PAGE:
The Egyptians expressed all fractions as the sum of different unit fractions. Here is a chance to explore how they could have written different fractions.

Can all unit fractions be written as the sum of two unit fractions?

It would be nice to have a strategy for disentangling any tangled ropes...

The sum of the numbers 4 and 1 [1/3] is the same as the product of 4 and 1 [1/3]; that is to say 4 + 1 [1/3] = 4 × 1 [1/3]. What other numbers have the sum equal to the product and can this be so for. . . .

Find some examples of pairs of numbers such that their sum is a factor of their product. eg. 4 + 12 = 16 and 4 × 12 = 48 and 16 is a factor of 48.

Can you see how to build a harmonic triangle? Can you work out the next two rows?

Charlie has made a Magic V. Can you use his example to make some more? And how about Magic Ls, Ns and Ws?

Consider all two digit numbers (10, 11, . . . ,99). In writing down all these numbers, which digits occur least often, and which occur most often ? What about three digit numbers, four digit numbers. . . .

Many numbers can be expressed as the sum of two or more consecutive integers. For example, 15=7+8 and 10=1+2+3+4. Can you say which numbers can be expressed in this way?

Choose any 3 digits and make a 6 digit number by repeating the 3 digits in the same order (e.g. 594594). Explain why whatever digits you choose the number will always be divisible by 7, 11 and 13.

The diagram illustrates the formula: 1 + 3 + 5 + ... + (2n - 1) = nĀ² Use the diagram to show that any odd number is the difference of two squares.

Choose four consecutive whole numbers. Multiply the first and last numbers together. Multiply the middle pair together. What do you notice?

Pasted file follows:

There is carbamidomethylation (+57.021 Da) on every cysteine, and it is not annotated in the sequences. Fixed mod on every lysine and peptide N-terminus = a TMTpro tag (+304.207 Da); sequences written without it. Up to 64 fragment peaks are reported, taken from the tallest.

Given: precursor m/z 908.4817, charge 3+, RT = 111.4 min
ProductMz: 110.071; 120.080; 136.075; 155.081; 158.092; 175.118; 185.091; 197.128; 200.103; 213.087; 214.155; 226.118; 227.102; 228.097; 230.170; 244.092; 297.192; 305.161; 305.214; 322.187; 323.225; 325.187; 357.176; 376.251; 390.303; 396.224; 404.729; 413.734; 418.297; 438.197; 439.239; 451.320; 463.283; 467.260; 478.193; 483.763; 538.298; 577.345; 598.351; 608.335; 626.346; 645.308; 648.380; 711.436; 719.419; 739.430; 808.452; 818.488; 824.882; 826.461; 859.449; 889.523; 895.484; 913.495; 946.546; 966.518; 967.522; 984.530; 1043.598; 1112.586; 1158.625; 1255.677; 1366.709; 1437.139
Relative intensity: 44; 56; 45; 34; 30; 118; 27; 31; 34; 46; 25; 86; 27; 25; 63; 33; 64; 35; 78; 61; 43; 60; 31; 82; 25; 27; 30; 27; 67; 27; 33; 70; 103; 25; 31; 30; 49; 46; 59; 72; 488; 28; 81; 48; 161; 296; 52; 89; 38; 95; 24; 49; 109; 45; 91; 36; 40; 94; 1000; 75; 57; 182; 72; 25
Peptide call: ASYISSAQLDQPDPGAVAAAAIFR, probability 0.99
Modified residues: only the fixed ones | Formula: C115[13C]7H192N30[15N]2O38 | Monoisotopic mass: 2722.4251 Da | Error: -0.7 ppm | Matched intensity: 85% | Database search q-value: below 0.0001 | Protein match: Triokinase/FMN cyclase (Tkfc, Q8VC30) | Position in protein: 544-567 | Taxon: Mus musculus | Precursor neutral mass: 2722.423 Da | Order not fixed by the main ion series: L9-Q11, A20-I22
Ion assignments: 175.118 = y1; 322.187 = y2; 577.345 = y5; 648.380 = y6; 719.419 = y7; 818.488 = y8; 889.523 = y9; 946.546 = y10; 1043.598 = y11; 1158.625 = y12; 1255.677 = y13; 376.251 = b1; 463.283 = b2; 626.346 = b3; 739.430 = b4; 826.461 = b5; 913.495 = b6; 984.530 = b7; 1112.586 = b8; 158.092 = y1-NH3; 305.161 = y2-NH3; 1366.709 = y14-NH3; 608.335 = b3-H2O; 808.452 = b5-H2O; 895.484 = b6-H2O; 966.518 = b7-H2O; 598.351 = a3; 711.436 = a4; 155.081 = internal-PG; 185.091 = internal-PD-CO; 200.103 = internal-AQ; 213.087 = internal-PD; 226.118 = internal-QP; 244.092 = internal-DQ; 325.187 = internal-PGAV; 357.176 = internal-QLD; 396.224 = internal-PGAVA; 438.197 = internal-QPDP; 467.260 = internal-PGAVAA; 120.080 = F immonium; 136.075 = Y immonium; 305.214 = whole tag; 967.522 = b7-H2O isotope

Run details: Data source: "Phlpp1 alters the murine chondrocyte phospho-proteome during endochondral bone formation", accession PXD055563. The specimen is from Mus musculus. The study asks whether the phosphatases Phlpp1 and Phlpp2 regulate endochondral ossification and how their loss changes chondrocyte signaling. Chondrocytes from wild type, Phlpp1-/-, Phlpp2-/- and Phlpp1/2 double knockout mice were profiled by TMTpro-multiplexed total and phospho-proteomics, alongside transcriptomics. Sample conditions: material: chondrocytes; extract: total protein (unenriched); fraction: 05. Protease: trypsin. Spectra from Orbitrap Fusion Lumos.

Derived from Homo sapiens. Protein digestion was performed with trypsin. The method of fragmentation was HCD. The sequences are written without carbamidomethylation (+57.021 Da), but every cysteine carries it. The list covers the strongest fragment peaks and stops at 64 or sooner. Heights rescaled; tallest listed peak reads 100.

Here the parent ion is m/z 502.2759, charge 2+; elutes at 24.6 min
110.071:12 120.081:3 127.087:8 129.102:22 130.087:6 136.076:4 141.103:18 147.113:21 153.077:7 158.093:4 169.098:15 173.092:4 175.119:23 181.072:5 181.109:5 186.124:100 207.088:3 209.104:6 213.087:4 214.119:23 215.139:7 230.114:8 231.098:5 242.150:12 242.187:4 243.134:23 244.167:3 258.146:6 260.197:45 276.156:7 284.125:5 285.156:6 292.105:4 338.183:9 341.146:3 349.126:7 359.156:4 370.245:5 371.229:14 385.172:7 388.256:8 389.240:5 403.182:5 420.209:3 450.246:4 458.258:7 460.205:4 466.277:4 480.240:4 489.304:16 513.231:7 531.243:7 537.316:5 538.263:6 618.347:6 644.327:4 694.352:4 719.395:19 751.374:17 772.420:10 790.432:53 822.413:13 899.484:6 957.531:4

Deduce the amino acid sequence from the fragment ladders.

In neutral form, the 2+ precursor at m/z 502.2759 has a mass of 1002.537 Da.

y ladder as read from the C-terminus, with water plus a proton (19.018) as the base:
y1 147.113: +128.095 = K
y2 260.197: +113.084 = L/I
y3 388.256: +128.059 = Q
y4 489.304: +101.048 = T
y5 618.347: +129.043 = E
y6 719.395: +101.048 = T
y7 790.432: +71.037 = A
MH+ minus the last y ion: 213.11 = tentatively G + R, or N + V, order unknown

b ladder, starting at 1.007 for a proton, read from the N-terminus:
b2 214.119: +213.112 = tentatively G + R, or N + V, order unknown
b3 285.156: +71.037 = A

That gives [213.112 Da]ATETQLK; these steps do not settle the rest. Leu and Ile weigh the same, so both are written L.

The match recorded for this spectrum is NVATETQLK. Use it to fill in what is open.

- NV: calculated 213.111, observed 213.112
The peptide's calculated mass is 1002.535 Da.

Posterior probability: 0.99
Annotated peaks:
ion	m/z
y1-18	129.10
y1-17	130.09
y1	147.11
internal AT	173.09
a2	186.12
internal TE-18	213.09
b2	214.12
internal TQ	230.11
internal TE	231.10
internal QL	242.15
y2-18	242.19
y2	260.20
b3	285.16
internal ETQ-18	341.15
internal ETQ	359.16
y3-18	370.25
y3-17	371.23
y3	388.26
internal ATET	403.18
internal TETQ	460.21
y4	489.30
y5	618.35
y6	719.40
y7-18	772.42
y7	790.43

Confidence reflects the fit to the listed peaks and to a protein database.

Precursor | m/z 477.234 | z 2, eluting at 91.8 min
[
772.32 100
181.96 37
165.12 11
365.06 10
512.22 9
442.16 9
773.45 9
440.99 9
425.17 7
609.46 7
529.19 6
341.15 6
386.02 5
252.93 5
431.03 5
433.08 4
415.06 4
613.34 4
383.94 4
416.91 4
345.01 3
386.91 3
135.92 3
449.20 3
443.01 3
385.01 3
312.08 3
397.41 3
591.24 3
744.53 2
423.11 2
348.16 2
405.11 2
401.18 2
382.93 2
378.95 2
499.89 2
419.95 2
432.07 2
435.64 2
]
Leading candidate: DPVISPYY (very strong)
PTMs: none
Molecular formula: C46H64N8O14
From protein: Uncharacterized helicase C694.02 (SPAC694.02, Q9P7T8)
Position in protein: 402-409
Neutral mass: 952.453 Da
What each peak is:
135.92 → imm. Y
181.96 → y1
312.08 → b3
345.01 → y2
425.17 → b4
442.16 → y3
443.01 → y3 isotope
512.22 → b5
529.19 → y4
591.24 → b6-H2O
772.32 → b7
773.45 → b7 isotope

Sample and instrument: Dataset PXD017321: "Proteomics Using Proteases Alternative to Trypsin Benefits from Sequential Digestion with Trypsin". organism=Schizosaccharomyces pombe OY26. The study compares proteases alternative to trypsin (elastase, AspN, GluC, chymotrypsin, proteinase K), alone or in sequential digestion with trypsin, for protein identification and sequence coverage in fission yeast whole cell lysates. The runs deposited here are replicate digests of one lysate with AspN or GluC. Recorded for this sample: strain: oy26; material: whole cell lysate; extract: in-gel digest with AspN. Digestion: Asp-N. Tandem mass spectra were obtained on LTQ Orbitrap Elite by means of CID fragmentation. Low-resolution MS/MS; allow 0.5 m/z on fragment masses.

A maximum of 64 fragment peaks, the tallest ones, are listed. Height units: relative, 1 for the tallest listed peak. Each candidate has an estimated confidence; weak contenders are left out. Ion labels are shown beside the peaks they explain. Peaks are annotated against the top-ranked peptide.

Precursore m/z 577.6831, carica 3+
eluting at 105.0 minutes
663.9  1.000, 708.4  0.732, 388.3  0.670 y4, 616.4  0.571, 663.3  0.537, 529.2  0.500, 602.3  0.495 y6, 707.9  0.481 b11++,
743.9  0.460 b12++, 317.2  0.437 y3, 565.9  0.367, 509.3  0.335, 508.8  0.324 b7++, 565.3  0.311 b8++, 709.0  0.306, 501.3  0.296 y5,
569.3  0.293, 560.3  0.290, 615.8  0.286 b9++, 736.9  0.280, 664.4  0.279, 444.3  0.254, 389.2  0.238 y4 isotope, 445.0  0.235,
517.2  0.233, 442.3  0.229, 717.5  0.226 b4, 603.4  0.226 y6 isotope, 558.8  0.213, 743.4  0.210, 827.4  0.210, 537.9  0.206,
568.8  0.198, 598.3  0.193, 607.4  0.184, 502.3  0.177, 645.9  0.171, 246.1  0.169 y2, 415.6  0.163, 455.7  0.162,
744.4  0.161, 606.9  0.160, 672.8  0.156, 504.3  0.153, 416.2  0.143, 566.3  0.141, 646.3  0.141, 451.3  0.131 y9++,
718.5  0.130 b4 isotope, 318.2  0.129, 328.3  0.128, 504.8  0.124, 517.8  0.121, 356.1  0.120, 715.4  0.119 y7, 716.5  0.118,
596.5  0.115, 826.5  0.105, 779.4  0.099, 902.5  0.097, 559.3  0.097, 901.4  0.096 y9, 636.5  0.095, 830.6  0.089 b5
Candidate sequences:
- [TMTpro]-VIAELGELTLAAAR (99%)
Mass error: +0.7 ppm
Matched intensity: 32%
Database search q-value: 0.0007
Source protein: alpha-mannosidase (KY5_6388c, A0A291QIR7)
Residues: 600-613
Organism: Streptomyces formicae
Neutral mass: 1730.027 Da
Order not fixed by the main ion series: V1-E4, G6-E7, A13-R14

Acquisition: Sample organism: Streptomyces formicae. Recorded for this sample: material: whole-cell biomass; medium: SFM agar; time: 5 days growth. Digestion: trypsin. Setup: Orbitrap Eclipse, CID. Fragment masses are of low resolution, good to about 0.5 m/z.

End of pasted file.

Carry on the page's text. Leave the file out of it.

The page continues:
Can you explain the strategy for winning this game with any target?

Imagine we have four bags containing numbers from a sequence. What numbers can we make now?

What would you get if you continued this sequence of fraction sums? 1/2 + 2/1 = 2/3 + 3/2 = 3/4 + 4/3 =

You can work out the number someone else is thinking of as follows. Ask a friend to think of any natural number less than 100. Then ask them to tell you the remainders when this number is divided by. . . .

How many pairs of numbers can you find that add up to a multiple of 11? Do you notice anything interesting about your results?

Imagine we have four bags containing a large number of 1s, 4s, 7s and 10s. What numbers can we make?

A three digit number abc is always divisible by 7 when 2a+3b+c is divisible by 7. Why?

List any 3 numbers. It is always possible to find a subset of adjacent numbers that add up to a multiple of 3. Can you explain why and prove it?

Triangular numbers can be represented by a triangular array of squares. What do you notice about the sum of identical triangle numbers?

Square numbers can be represented as the sum of consecutive odd numbers. What is the sum of 1 + 3 + ..... + 149 + 151 + 153?

What are the areas of these triangles? What do you notice? Can you generalise to other "families" of triangles?

Rectangles are considered different if they vary in size or have different locations. How many different rectangles can be drawn on a chessboard?

Four bags contain a large number of 1s, 3s, 5s and 7s. Pick any ten numbers from the bags above so that their total is 37.